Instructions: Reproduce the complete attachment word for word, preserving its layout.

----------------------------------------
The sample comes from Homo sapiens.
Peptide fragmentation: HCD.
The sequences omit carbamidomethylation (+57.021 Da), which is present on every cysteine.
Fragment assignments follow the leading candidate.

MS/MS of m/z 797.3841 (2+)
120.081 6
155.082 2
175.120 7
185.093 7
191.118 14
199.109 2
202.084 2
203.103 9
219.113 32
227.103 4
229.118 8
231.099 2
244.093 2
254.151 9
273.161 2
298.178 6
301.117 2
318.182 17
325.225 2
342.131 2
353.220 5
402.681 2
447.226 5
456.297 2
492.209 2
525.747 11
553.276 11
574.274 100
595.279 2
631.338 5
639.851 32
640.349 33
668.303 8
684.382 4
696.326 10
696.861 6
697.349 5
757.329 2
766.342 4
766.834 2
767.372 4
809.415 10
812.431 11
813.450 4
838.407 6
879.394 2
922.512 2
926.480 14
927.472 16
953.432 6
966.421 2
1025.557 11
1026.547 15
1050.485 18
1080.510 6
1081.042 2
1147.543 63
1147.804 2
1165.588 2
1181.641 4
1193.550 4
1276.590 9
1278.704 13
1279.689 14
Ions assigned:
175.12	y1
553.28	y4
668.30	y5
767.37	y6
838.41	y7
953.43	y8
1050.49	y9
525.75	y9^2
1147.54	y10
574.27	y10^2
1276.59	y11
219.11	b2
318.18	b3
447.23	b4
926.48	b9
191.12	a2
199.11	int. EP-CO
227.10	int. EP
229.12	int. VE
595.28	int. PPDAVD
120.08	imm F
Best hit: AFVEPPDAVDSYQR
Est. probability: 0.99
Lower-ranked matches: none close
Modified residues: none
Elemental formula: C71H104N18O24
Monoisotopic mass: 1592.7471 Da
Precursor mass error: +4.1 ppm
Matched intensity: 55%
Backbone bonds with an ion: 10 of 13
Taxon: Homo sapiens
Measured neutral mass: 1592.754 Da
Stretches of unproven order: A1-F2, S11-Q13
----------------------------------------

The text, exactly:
The sample comes from Homo sapiens.
Peptide fragmentation: HCD.
The sequences omit carbamidomethylation (+57.021 Da), which is present on every cysteine.
Fragment assignments follow the leading candidate.

MS/MS of m/z 797.3841 (2+)
120.081 6
155.082 2
175.120 7
185.093 7
191.118 14
199.109 2
202.084 2
203.103 9
219.113 32
227.103 4
229.118 8
231.099 2
244.093 2
254.151 9
273.161 2
298.178 6
301.117 2
318.182 17
325.225 2
342.131 2
353.220 5
402.681 2
447.226 5
456.297 2
492.209 2
525.747 11
553.276 11
574.274 100
595.279 2
631.338 5
639.851 32
640.349 33
668.303 8
684.382 4
696.326 10
696.861 6
697.349 5
757.329 2
766.342 4
766.834 2
767.372 4
809.415 10
812.431 11
813.450 4
838.407 6
879.394 2
922.512 2
926.480 14
927.472 16
953.432 6
966.421 2
1025.557 11
1026.547 15
1050.485 18
1080.510 6
1081.042 2
1147.543 63
1147.804 2
1165.588 2
1181.641 4
1193.550 4
1276.590 9
1278.704 13
1279.689 14
Ions assigned:
175.12	y1
553.28	y4
668.30	y5
767.37	y6
838.41	y7
953.43	y8
1050.49	y9
525.75	y9^2
1147.54	y10
574.27	y10^2
1276.59	y11
219.11	b2
318.18	b3
447.23	b4
926.48	b9
191.12	a2
199.11	int. EP-CO
227.10	int. EP
229.12	int. VE
595.28	int. PPDAVD
120.08	imm F
Best hit: AFVEPPDAVDSYQR
Est. probability: 0.99
Lower-ranked matches: none close
Modified residues: none
Elemental formula: C71H104N18O24
Monoisotopic mass: 1592.7471 Da
Precursor mass error: +4.1 ppm
Matched intensity: 55%
Backbone bonds with an ion: 10 of 13
Taxon: Homo sapiens
Measured neutral mass: 1592.754 Da
Stretches of unproven order: A1-F2, S11-Q13